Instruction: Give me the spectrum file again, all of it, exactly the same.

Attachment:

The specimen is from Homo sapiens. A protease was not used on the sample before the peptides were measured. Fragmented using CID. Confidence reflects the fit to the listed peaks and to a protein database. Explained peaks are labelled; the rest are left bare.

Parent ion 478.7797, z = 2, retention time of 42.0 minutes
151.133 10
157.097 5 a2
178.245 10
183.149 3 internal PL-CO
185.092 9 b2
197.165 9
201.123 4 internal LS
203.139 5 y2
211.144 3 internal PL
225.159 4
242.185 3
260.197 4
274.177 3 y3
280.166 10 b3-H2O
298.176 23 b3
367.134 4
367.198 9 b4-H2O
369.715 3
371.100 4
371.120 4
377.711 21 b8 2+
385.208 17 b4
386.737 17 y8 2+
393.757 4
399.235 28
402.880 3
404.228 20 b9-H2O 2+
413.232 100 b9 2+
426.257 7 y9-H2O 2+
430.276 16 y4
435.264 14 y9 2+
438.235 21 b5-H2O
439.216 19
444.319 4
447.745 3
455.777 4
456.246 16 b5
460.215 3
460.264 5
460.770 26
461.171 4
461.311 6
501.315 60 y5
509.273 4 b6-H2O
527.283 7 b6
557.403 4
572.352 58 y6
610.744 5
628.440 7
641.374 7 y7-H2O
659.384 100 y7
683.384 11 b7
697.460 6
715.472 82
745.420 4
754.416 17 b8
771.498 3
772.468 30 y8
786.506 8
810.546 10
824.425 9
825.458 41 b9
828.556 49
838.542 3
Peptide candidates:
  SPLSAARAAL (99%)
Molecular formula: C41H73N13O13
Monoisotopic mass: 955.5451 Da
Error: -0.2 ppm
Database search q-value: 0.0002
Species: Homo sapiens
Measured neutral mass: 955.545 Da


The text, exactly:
The specimen is from Homo sapiens. A protease was not used on the sample before the peptides were measured. Fragmented using CID. Confidence reflects the fit to the listed peaks and to a protein database. Explained peaks are labelled; the rest are left bare.

Parent ion 478.7797, z = 2, retention time of 42.0 minutes
151.133 10
157.097 5 a2
178.245 10
183.149 3 internal PL-CO
185.092 9 b2
197.165 9
201.123 4 internal LS
203.139 5 y2
211.144 3 internal PL
225.159 4
242.185 3
260.197 4
274.177 3 y3
280.166 10 b3-H2O
298.176 23 b3
367.134 4
367.198 9 b4-H2O
369.715 3
371.100 4
371.120 4
377.711 21 b8 2+
385.208 17 b4
386.737 17 y8 2+
393.757 4
399.235 28
402.880 3
404.228 20 b9-H2O 2+
413.232 100 b9 2+
426.257 7 y9-H2O 2+
430.276 16 y4
435.264 14 y9 2+
438.235 21 b5-H2O
439.216 19
444.319 4
447.745 3
455.777 4
456.246 16 b5
460.215 3
460.264 5
460.770 26
461.171 4
461.311 6
501.315 60 y5
509.273 4 b6-H2O
527.283 7 b6
557.403 4
572.352 58 y6
610.744 5
628.440 7
641.374 7 y7-H2O
659.384 100 y7
683.384 11 b7
697.460 6
715.472 82
745.420 4
754.416 17 b8
771.498 3
772.468 30 y8
786.506 8
810.546 10
824.425 9
825.458 41 b9
828.556 49
838.542 3
Peptide candidates:
  SPLSAARAAL (99%)
Molecular formula: C41H73N13O13
Monoisotopic mass: 955.5451 Da
Error: -0.2 ppm
Database search q-value: 0.0002
Species: Homo sapiens
Measured neutral mass: 955.545 Da